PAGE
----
In his blog post How Much Do You Cost?, Yegor Bugayenko describes the rules he uses to pay people working remotely for him (emphasis is mine):
It is a common practice to pay higher rates to those who live in more expensive countries. When I'm getting resumes from San Francisco programmers, their rates are $70+ per hour. The same skills and experience cost $15-20 in Karachi. The reason here is the cost of living — it is much higher in the US than in Pakistan.
However, this reason doesn't sound logical to me. If you're driving a more expensive car, we have to pay you a higher salary? The same with the place to stay. You've chosen the country that you live in. You're using all the benefits of a well-developed country and you're paying for them. It's your choice. You decided to spend more money for the quality of your life — what does it have to do with me?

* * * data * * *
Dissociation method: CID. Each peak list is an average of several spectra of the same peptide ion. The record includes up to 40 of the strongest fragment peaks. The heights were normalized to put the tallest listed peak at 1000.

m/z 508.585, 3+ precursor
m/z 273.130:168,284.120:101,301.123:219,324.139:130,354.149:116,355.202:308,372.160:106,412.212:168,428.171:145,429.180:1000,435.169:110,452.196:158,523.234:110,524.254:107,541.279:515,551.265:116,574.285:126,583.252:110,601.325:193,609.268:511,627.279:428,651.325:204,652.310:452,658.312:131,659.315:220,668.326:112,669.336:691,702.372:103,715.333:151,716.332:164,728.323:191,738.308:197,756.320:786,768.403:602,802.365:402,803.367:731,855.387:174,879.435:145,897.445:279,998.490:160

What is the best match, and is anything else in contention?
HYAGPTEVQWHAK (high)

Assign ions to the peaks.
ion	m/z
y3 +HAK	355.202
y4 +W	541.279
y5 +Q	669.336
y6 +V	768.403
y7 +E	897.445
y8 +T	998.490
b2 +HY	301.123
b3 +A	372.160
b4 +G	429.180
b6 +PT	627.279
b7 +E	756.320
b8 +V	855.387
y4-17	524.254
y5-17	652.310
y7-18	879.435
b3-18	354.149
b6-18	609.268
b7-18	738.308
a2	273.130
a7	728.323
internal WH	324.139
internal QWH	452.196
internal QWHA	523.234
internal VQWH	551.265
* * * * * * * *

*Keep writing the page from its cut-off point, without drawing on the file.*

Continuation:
This argument can be reformulated as:
If what I pay you doesn't allow you to live according to the standards accepted by your community, you can always move to a cheaper place or country.
I don't like this argument. Most of us would face various obstacles if we tried to follow this advice.
- We have a spouse who has a job which he can not leave.
- We have children that we can't just take away from their friends.
- We have older family members to care for.
- We are not accustomed to the culture of a country with lower costs and standards.
I think you can all add to this list.
What do you think about Yegors argument? Is it a fair argument? Can we accept it as a valid argument or should we reject it as being cynical?